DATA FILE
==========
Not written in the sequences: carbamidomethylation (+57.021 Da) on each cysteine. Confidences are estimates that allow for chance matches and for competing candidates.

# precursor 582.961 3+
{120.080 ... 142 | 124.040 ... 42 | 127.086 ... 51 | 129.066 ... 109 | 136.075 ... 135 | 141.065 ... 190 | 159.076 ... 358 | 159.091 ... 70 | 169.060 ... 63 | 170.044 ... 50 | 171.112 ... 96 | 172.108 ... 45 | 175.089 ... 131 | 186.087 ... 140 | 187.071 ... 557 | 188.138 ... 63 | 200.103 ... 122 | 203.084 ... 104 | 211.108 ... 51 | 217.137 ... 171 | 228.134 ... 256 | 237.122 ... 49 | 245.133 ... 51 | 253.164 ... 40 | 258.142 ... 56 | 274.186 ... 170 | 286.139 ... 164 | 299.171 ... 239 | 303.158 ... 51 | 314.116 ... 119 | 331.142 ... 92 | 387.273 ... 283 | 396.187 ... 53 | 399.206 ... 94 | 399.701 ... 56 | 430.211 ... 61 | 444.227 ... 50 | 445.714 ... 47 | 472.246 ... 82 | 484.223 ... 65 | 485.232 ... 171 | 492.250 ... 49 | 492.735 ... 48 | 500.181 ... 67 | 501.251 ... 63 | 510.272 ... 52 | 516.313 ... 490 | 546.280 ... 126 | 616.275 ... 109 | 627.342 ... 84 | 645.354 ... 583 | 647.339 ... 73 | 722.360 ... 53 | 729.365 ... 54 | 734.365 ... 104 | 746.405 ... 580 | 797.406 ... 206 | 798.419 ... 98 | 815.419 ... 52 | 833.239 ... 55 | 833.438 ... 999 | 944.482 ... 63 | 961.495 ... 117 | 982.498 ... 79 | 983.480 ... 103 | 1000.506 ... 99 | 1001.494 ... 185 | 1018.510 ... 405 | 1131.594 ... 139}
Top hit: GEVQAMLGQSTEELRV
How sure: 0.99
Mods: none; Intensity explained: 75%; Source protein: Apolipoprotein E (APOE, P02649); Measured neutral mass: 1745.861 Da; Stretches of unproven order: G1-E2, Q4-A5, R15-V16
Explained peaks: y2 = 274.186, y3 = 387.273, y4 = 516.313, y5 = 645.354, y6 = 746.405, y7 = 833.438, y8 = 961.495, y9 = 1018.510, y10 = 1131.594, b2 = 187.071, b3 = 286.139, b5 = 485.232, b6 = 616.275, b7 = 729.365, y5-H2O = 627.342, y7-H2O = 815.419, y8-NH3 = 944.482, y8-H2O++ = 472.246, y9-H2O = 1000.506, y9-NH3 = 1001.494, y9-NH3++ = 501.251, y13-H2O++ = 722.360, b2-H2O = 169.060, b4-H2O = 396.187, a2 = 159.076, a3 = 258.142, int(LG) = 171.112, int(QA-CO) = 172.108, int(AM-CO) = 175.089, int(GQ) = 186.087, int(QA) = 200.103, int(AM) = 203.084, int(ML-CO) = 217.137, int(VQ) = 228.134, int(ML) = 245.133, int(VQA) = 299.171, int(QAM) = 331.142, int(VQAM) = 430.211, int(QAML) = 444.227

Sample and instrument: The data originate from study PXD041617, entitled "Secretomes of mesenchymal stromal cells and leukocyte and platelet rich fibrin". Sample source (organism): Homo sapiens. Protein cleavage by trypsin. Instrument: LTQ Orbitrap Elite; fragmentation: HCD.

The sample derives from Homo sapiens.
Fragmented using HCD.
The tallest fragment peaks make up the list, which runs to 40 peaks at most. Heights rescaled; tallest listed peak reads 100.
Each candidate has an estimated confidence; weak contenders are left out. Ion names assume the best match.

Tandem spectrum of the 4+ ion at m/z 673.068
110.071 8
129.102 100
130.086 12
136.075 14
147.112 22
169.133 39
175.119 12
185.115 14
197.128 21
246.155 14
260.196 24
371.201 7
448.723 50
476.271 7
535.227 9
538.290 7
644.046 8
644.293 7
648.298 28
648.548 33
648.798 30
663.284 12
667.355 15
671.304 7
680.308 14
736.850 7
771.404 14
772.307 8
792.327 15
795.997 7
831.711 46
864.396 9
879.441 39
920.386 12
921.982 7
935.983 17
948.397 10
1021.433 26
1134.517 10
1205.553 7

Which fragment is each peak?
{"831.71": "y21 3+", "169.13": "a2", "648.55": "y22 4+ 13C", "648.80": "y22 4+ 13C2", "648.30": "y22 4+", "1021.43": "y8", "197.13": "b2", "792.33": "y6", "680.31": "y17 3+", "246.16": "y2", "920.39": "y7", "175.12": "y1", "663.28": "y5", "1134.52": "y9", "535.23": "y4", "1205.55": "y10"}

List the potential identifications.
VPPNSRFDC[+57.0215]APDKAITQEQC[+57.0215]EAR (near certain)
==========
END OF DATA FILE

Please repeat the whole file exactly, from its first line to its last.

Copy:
Not written in the sequences: carbamidomethylation (+57.021 Da) on each cysteine. Confidences are estimates that allow for chance matches and for competing candidates.

# precursor 582.961 3+
{120.080 ... 142 | 124.040 ... 42 | 127.086 ... 51 | 129.066 ... 109 | 136.075 ... 135 | 141.065 ... 190 | 159.076 ... 358 | 159.091 ... 70 | 169.060 ... 63 | 170.044 ... 50 | 171.112 ... 96 | 172.108 ... 45 | 175.089 ... 131 | 186.087 ... 140 | 187.071 ... 557 | 188.138 ... 63 | 200.103 ... 122 | 203.084 ... 104 | 211.108 ... 51 | 217.137 ... 171 | 228.134 ... 256 | 237.122 ... 49 | 245.133 ... 51 | 253.164 ... 40 | 258.142 ... 56 | 274.186 ... 170 | 286.139 ... 164 | 299.171 ... 239 | 303.158 ... 51 | 314.116 ... 119 | 331.142 ... 92 | 387.273 ... 283 | 396.187 ... 53 | 399.206 ... 94 | 399.701 ... 56 | 430.211 ... 61 | 444.227 ... 50 | 445.714 ... 47 | 472.246 ... 82 | 484.223 ... 65 | 485.232 ... 171 | 492.250 ... 49 | 492.735 ... 48 | 500.181 ... 67 | 501.251 ... 63 | 510.272 ... 52 | 516.313 ... 490 | 546.280 ... 126 | 616.275 ... 109 | 627.342 ... 84 | 645.354 ... 583 | 647.339 ... 73 | 722.360 ... 53 | 729.365 ... 54 | 734.365 ... 104 | 746.405 ... 580 | 797.406 ... 206 | 798.419 ... 98 | 815.419 ... 52 | 833.239 ... 55 | 833.438 ... 999 | 944.482 ... 63 | 961.495 ... 117 | 982.498 ... 79 | 983.480 ... 103 | 1000.506 ... 99 | 1001.494 ... 185 | 1018.510 ... 405 | 1131.594 ... 139}
Top hit: GEVQAMLGQSTEELRV
How sure: 0.99
Mods: none; Intensity explained: 75%; Source protein: Apolipoprotein E (APOE, P02649); Measured neutral mass: 1745.861 Da; Stretches of unproven order: G1-E2, Q4-A5, R15-V16
Explained peaks: y2 = 274.186, y3 = 387.273, y4 = 516.313, y5 = 645.354, y6 = 746.405, y7 = 833.438, y8 = 961.495, y9 = 1018.510, y10 = 1131.594, b2 = 187.071, b3 = 286.139, b5 = 485.232, b6 = 616.275, b7 = 729.365, y5-H2O = 627.342, y7-H2O = 815.419, y8-NH3 = 944.482, y8-H2O++ = 472.246, y9-H2O = 1000.506, y9-NH3 = 1001.494, y9-NH3++ = 501.251, y13-H2O++ = 722.360, b2-H2O = 169.060, b4-H2O = 396.187, a2 = 159.076, a3 = 258.142, int(LG) = 171.112, int(QA-CO) = 172.108, int(AM-CO) = 175.089, int(GQ) = 186.087, int(QA) = 200.103, int(AM) = 203.084, int(ML-CO) = 217.137, int(VQ) = 228.134, int(ML) = 245.133, int(VQA) = 299.171, int(QAM) = 331.142, int(VQAM) = 430.211, int(QAML) = 444.227

Sample and instrument: The data originate from study PXD041617, entitled "Secretomes of mesenchymal stromal cells and leukocyte and platelet rich fibrin". Sample source (organism): Homo sapiens. Protein cleavage by trypsin. Instrument: LTQ Orbitrap Elite; fragmentation: HCD.

The sample derives from Homo sapiens.
Fragmented using HCD.
The tallest fragment peaks make up the list, which runs to 40 peaks at most. Heights rescaled; tallest listed peak reads 100.
Each candidate has an estimated confidence; weak contenders are left out. Ion names assume the best match.

Tandem spectrum of the 4+ ion at m/z 673.068
110.071 8
129.102 100
130.086 12
136.075 14
147.112 22
169.133 39
175.119 12
185.115 14
197.128 21
246.155 14
260.196 24
371.201 7
448.723 50
476.271 7
535.227 9
538.290 7
644.046 8
644.293 7
648.298 28
648.548 33
648.798 30
663.284 12
667.355 15
671.304 7
680.308 14
736.850 7
771.404 14
772.307 8
792.327 15
795.997 7
831.711 46
864.396 9
879.441 39
920.386 12
921.982 7
935.983 17
948.397 10
1021.433 26
1134.517 10
1205.553 7

Which fragment is each peak?
{"831.71": "y21 3+", "169.13": "a2", "648.55": "y22 4+ 13C", "648.80": "y22 4+ 13C2", "648.30": "y22 4+", "1021.43": "y8", "197.13": "b2", "792.33": "y6", "680.31": "y17 3+", "246.16": "y2", "920.39": "y7", "175.12": "y1", "663.28": "y5", "1134.52": "y9", "535.23": "y4", "1205.55": "y10"}

List the potential identifications.
VPPNSRFDC[+57.0215]APDKAITQEQC[+57.0215]EAR (near certain)